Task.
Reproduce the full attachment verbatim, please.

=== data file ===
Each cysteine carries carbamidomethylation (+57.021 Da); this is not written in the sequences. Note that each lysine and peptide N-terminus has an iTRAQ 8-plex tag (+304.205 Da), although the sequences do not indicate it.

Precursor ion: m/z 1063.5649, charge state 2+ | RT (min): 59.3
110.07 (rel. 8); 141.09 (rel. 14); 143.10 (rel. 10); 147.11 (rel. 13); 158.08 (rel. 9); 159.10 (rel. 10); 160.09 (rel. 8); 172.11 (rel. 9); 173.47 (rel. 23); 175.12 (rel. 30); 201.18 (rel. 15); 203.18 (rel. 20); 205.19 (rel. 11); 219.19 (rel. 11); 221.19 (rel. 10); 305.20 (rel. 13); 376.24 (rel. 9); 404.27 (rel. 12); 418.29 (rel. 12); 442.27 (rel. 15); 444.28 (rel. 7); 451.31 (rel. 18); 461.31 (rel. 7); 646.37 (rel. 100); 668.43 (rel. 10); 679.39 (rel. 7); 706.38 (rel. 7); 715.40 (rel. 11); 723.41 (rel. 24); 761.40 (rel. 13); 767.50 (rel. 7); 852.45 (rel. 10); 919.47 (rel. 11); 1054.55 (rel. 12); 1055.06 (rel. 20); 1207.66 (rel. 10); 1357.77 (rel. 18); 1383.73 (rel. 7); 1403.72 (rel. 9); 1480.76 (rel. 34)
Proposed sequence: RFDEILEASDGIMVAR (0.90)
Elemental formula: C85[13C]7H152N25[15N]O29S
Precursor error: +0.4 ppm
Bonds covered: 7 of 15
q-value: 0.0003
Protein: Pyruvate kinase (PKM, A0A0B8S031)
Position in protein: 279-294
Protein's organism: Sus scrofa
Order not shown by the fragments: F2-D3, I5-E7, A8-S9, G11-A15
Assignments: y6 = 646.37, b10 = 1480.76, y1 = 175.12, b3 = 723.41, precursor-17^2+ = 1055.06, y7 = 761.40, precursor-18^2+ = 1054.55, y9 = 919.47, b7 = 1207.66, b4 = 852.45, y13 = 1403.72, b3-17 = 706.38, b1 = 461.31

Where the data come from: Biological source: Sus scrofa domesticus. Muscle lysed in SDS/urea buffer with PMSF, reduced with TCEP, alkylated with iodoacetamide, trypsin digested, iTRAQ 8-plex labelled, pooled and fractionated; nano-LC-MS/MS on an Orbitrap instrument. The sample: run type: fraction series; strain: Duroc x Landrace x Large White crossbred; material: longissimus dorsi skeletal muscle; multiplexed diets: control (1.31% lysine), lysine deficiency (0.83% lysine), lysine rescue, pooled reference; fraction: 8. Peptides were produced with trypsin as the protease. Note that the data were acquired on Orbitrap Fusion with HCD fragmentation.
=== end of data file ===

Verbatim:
Each cysteine carries carbamidomethylation (+57.021 Da); this is not written in the sequences. Note that each lysine and peptide N-terminus has an iTRAQ 8-plex tag (+304.205 Da), although the sequences do not indicate it.

Precursor ion: m/z 1063.5649, charge state 2+ | RT (min): 59.3
110.07 (rel. 8); 141.09 (rel. 14); 143.10 (rel. 10); 147.11 (rel. 13); 158.08 (rel. 9); 159.10 (rel. 10); 160.09 (rel. 8); 172.11 (rel. 9); 173.47 (rel. 23); 175.12 (rel. 30); 201.18 (rel. 15); 203.18 (rel. 20); 205.19 (rel. 11); 219.19 (rel. 11); 221.19 (rel. 10); 305.20 (rel. 13); 376.24 (rel. 9); 404.27 (rel. 12); 418.29 (rel. 12); 442.27 (rel. 15); 444.28 (rel. 7); 451.31 (rel. 18); 461.31 (rel. 7); 646.37 (rel. 100); 668.43 (rel. 10); 679.39 (rel. 7); 706.38 (rel. 7); 715.40 (rel. 11); 723.41 (rel. 24); 761.40 (rel. 13); 767.50 (rel. 7); 852.45 (rel. 10); 919.47 (rel. 11); 1054.55 (rel. 12); 1055.06 (rel. 20); 1207.66 (rel. 10); 1357.77 (rel. 18); 1383.73 (rel. 7); 1403.72 (rel. 9); 1480.76 (rel. 34)
Proposed sequence: RFDEILEASDGIMVAR (0.90)
Elemental formula: C85[13C]7H152N25[15N]O29S
Precursor error: +0.4 ppm
Bonds covered: 7 of 15
q-value: 0.0003
Protein: Pyruvate kinase (PKM, A0A0B8S031)
Position in protein: 279-294
Protein's organism: Sus scrofa
Order not shown by the fragments: F2-D3, I5-E7, A8-S9, G11-A15
Assignments: y6 = 646.37, b10 = 1480.76, y1 = 175.12, b3 = 723.41, precursor-17^2+ = 1055.06, y7 = 761.40, precursor-18^2+ = 1054.55, y9 = 919.47, b7 = 1207.66, b4 = 852.45, y13 = 1403.72, b3-17 = 706.38, b1 = 461.31

Where the data come from: Biological source: Sus scrofa domesticus. Muscle lysed in SDS/urea buffer with PMSF, reduced with TCEP, alkylated with iodoacetamide, trypsin digested, iTRAQ 8-plex labelled, pooled and fractionated; nano-LC-MS/MS on an Orbitrap instrument. The sample: run type: fraction series; strain: Duroc x Landrace x Large White crossbred; material: longissimus dorsi skeletal muscle; multiplexed diets: control (1.31% lysine), lysine deficiency (0.83% lysine), lysine rescue, pooled reference; fraction: 8. Peptides were produced with trypsin as the protease. Note that the data were acquired on Orbitrap Fusion with HCD fragmentation.